GOP triggers 'nuclear option,' gutting filibuster in Gorsuch fight

Senate Republicans on Thursday voted to strip Democrats of the power to filibuster President Trump’s nominee to the Supreme Court, invoking the so-called nuclear option.

Senators voted 52-48 along party lines to change the Senate’s precedent, lowering the threshold for advancing Neil Gorsuch from 60 votes to a simple majority.

They then immediately voted 55-45 to advance the nominee to a final confirmation vote, which is expected to happen Friday afternoon after thirty hours of more debate.

Senate Majority Leader Mitch McConnellAddison (Mitch) Mitchell McConnellGOP strategist donates to Alabama Democrat McConnell names Senate GOP tax conferees Brent Budowsky: A plea to Alabama voters MORE (R-Ky.) initiated the rules change by raising a point of order asserting that simple-majority votes should advance Supreme Court nominees to final confirmation votes.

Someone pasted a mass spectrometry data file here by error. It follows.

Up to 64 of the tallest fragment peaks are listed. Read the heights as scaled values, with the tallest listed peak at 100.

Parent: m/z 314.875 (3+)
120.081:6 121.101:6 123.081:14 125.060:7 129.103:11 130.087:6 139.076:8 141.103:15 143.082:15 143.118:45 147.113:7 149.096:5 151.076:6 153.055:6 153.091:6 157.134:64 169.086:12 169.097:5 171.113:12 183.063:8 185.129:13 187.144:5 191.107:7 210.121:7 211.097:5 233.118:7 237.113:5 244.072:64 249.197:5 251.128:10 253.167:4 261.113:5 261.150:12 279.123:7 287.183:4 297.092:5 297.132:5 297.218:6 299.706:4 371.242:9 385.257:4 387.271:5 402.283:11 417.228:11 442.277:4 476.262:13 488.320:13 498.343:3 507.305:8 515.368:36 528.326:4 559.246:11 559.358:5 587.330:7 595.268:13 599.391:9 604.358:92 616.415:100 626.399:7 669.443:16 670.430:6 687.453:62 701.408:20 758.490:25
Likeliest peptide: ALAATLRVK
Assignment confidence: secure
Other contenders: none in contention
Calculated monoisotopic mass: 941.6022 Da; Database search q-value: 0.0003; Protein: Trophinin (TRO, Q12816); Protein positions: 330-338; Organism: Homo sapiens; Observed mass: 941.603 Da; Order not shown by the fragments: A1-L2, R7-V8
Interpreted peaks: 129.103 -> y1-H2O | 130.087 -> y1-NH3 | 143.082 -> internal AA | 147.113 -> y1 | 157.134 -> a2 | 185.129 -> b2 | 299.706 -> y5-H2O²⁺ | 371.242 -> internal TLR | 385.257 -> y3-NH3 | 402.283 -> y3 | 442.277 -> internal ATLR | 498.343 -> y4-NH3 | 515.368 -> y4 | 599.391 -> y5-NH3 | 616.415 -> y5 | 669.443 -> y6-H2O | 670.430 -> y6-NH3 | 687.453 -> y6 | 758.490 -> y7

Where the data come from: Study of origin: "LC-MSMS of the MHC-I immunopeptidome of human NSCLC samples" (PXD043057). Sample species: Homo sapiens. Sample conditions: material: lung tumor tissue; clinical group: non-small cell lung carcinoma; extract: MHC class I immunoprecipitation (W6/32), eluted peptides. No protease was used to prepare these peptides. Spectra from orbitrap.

Democrats tried to delay it by offering motions to postpone a vote and to adjourn the chamber, but both fell short as Republicans stayed unified.

Earlier Thursday, McConnell said the rules change would restore the Senate’s tradition of considering a Supreme Court nominee based on credentials instead of ideology.

He called the Democratic filibuster of Gorsuch “a radical move” and something “completely unprecedented in the history of our Senate.”

“This threatened filibuster cannot be allowed to succeed or to continue for the sake of the Senate, for the sake of the court and for the sake our country,” he said.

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McConnell accused Democrats of having steadily ratcheted up the “judicial wars” over the years and noted that Justice Ruth Bader Ginsburg, President Bill ClintonWilliam (Bill) Jefferson ClintonMueller’s probe doesn't end with a bang, but with a whimper Mark Mellman: History’s judgment Congress should massively ramp up funding for the NIH MORE’s pick for the court in 1993, once advocated for the abolishing Mother’s Day but was still confirmed by a 96-3 vote.